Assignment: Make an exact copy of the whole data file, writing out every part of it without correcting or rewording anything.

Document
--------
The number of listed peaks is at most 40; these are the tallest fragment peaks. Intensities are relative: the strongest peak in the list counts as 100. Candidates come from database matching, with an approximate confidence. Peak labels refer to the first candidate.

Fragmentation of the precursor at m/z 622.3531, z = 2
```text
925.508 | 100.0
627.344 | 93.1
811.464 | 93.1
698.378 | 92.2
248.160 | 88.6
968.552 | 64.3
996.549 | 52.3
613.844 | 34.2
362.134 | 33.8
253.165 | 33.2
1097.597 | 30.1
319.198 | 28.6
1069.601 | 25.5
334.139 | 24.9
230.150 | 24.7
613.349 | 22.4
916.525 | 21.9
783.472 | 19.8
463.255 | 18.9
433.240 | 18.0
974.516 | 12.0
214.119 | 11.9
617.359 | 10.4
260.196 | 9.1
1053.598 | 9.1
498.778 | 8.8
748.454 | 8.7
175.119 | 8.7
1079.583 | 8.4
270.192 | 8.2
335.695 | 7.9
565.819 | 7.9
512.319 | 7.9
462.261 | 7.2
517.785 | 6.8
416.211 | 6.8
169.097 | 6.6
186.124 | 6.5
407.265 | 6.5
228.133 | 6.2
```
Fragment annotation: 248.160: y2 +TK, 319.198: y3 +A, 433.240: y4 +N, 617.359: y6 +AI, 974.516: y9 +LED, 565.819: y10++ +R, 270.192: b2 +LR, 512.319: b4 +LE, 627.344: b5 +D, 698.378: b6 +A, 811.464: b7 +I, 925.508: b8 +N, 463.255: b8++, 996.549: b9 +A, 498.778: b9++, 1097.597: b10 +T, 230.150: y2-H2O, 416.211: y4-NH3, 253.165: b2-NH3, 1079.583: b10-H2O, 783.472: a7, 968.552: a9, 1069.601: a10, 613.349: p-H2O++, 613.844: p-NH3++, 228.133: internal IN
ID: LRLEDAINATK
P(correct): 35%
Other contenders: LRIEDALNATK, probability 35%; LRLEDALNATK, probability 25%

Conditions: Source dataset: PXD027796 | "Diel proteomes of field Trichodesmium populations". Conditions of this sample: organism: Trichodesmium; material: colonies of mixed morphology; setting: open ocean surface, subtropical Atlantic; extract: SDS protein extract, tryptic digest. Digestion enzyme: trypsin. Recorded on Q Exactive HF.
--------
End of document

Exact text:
The number of listed peaks is at most 40; these are the tallest fragment peaks. Intensities are relative: the strongest peak in the list counts as 100. Candidates come from database matching, with an approximate confidence. Peak labels refer to the first candidate.

Fragmentation of the precursor at m/z 622.3531, z = 2
```text
925.508 | 100.0
627.344 | 93.1
811.464 | 93.1
698.378 | 92.2
248.160 | 88.6
968.552 | 64.3
996.549 | 52.3
613.844 | 34.2
362.134 | 33.8
253.165 | 33.2
1097.597 | 30.1
319.198 | 28.6
1069.601 | 25.5
334.139 | 24.9
230.150 | 24.7
613.349 | 22.4
916.525 | 21.9
783.472 | 19.8
463.255 | 18.9
433.240 | 18.0
974.516 | 12.0
214.119 | 11.9
617.359 | 10.4
260.196 | 9.1
1053.598 | 9.1
498.778 | 8.8
748.454 | 8.7
175.119 | 8.7
1079.583 | 8.4
270.192 | 8.2
335.695 | 7.9
565.819 | 7.9
512.319 | 7.9
462.261 | 7.2
517.785 | 6.8
416.211 | 6.8
169.097 | 6.6
186.124 | 6.5
407.265 | 6.5
228.133 | 6.2
```
Fragment annotation: 248.160: y2 +TK, 319.198: y3 +A, 433.240: y4 +N, 617.359: y6 +AI, 974.516: y9 +LED, 565.819: y10++ +R, 270.192: b2 +LR, 512.319: b4 +LE, 627.344: b5 +D, 698.378: b6 +A, 811.464: b7 +I, 925.508: b8 +N, 463.255: b8++, 996.549: b9 +A, 498.778: b9++, 1097.597: b10 +T, 230.150: y2-H2O, 416.211: y4-NH3, 253.165: b2-NH3, 1079.583: b10-H2O, 783.472: a7, 968.552: a9, 1069.601: a10, 613.349: p-H2O++, 613.844: p-NH3++, 228.133: internal IN
ID: LRLEDAINATK
P(correct): 35%
Other contenders: LRIEDALNATK, probability 35%; LRLEDALNATK, probability 25%

Conditions: Source dataset: PXD027796 | "Diel proteomes of field Trichodesmium populations". Conditions of this sample: organism: Trichodesmium; material: colonies of mixed morphology; setting: open ocean surface, subtropical Atlantic; extract: SDS protein extract, tryptic digest. Digestion enzyme: trypsin. Recorded on Q Exactive HF.